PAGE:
April 30, 2013
The problem is that FinSpy masquerades as FireFox on the PC, according to researchers at The Citizen Lab, a University of Toronto-backed project that investigates technology and human rights. That violates Mozilla’s trademark, the browser-maker said in a statement. “As an open source project trusted by hundreds of millions of people around the world, defending Mozilla’s trademarks from this abuse is vital to our brand, mission and continued success.”
Mozilla says it’s sending the U.K. company that makes FinSpy, Gamma International, a cease-and-desist letter later today “demanding that these practices be stopped immediately.” Gamma International couldn’t immediately be reached for comment. FinFisher is the name of Gamma’s command and control server software that collects the surveillance data. It also makes FinSpy, the spyware that runs on the PC.
Gamma International markets its software as a “remote monitoring” program that government agencies can use to take control of computers and snoop on data and communications. In theory, it could be legitimately used for surveillance efforts by crime fighting agencies, but in practice, it has popped up as a spy tool unleashed against dissident movements operating against repressive regimes.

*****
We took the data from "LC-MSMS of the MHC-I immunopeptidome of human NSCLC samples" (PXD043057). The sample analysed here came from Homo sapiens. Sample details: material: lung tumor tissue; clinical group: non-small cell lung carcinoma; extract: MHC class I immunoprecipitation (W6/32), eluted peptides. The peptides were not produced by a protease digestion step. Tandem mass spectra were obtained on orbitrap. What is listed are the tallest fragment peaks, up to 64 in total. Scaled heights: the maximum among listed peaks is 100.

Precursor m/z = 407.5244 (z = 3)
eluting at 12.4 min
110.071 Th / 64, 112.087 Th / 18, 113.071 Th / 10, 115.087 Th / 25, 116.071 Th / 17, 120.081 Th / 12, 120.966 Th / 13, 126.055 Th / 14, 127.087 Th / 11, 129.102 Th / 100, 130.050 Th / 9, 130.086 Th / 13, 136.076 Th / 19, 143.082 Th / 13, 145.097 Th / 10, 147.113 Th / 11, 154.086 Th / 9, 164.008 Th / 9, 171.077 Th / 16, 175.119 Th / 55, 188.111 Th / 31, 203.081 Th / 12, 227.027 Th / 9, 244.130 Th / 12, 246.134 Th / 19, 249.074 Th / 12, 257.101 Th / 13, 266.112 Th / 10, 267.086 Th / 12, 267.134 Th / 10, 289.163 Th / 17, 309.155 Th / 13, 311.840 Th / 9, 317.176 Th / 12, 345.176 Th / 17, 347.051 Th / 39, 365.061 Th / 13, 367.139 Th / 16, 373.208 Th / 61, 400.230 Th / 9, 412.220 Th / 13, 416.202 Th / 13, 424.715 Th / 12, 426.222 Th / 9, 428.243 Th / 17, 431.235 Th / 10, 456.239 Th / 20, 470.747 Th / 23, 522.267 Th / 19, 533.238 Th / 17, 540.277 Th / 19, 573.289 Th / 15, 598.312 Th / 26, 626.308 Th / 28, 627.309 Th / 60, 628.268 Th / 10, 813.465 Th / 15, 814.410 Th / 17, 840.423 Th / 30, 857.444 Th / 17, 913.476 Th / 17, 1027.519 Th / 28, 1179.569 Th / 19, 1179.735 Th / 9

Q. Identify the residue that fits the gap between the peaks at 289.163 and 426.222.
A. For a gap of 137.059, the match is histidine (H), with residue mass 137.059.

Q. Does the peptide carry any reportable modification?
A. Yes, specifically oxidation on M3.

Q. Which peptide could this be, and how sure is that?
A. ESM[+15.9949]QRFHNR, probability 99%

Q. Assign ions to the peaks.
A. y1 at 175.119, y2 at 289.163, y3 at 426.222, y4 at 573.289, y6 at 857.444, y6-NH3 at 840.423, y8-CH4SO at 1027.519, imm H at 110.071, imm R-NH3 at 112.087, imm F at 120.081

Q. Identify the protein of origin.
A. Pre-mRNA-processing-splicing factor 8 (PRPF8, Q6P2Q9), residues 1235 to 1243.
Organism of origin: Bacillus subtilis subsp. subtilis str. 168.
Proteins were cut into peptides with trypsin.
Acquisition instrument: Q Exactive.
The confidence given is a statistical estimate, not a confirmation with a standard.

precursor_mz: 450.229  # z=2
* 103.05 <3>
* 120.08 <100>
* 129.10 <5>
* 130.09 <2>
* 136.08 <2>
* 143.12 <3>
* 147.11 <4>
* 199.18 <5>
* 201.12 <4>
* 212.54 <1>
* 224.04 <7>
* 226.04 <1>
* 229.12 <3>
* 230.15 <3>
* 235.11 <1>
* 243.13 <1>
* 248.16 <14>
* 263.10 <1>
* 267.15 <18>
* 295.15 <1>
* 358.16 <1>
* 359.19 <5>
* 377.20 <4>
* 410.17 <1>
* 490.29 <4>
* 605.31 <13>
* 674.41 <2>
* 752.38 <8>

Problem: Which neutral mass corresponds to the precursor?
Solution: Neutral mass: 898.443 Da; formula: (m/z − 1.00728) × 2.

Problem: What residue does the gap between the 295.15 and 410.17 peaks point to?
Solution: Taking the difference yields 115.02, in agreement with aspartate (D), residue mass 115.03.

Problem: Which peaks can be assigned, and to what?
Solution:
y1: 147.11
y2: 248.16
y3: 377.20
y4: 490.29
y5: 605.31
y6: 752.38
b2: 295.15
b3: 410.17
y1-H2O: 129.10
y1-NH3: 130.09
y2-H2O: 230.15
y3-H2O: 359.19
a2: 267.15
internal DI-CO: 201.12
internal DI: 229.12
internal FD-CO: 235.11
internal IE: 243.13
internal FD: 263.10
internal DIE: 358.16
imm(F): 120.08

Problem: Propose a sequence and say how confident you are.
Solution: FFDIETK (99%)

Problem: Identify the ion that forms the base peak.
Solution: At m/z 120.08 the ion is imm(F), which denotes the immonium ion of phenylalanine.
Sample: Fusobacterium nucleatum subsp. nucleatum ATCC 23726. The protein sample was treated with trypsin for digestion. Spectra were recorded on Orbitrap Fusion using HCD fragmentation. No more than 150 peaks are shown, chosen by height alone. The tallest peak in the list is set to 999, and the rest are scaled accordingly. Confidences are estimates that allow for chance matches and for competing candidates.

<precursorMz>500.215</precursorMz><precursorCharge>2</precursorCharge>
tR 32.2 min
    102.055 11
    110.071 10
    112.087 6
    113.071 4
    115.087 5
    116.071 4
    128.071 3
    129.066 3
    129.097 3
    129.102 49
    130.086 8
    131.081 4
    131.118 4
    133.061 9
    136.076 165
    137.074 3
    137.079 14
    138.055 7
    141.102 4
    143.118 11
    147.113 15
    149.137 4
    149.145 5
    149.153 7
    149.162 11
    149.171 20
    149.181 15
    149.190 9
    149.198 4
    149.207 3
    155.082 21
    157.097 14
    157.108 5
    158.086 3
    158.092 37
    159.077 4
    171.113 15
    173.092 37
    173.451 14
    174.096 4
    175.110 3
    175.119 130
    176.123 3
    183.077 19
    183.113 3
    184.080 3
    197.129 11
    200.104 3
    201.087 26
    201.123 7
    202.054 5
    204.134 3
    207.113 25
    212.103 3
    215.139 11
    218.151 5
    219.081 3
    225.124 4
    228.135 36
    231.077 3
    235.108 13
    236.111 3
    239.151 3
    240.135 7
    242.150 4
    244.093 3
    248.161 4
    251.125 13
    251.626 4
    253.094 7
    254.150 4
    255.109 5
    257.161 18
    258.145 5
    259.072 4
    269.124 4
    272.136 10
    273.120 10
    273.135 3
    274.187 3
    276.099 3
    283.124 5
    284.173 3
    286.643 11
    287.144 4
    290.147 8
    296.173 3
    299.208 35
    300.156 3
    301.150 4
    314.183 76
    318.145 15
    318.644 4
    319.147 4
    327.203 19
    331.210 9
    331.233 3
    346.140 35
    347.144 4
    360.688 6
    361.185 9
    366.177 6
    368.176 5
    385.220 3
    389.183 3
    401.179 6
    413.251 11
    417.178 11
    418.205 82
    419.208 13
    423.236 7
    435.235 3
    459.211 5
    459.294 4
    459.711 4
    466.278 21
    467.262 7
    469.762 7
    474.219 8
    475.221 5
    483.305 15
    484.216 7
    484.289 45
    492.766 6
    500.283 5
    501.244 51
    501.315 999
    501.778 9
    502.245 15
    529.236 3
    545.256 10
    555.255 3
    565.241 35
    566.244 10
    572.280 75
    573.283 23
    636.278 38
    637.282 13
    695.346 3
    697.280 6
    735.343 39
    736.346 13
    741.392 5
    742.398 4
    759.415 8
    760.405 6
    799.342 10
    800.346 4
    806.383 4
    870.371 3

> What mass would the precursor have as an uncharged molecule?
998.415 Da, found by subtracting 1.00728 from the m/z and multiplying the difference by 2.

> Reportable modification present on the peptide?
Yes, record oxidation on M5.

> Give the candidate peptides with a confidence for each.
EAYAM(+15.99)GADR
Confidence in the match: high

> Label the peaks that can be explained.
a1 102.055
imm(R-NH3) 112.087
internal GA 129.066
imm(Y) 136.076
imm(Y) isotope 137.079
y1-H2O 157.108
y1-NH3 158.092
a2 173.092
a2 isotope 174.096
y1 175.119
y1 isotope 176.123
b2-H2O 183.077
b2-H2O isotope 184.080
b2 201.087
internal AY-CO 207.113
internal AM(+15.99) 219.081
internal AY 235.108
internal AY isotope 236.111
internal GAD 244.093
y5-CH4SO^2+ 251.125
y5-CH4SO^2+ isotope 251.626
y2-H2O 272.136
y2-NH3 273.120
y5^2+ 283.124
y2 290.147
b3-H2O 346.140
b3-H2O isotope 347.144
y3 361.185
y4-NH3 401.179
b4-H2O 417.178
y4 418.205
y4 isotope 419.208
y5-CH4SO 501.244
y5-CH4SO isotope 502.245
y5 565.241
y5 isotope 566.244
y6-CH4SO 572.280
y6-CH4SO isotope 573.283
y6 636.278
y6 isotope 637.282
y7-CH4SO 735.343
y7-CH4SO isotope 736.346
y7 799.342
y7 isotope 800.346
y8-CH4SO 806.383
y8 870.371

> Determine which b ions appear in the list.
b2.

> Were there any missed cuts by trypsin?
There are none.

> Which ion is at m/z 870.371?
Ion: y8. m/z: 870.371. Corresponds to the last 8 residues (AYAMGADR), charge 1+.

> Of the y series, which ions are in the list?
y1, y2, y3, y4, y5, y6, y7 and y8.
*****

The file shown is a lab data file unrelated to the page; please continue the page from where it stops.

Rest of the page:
Citizen Lab researchers have seen it used against dissidents from Bahrain and Ethiopia. And in a new report, set to be released today, they’ve found it in 11 new countries: Hungary, Turkey, Romania, Panama, Lithuania, Macedonia, South Africa, Pakistan, Nigeria, Bulgaria, and Austria. That brings the total number of countries that have been spotted with FinFisher to 36.
To date, Citizen Lab researchers have found three samples of FinSpy that masquerades as Firefox, including a “demo” version of the spyware according to Morgan Marquis-Boire, a security researcher at the Citizen Lab, who works as a Google Security Engineer. Marquis-Boire says his work at Citizen Lab is independent from his day job at Google.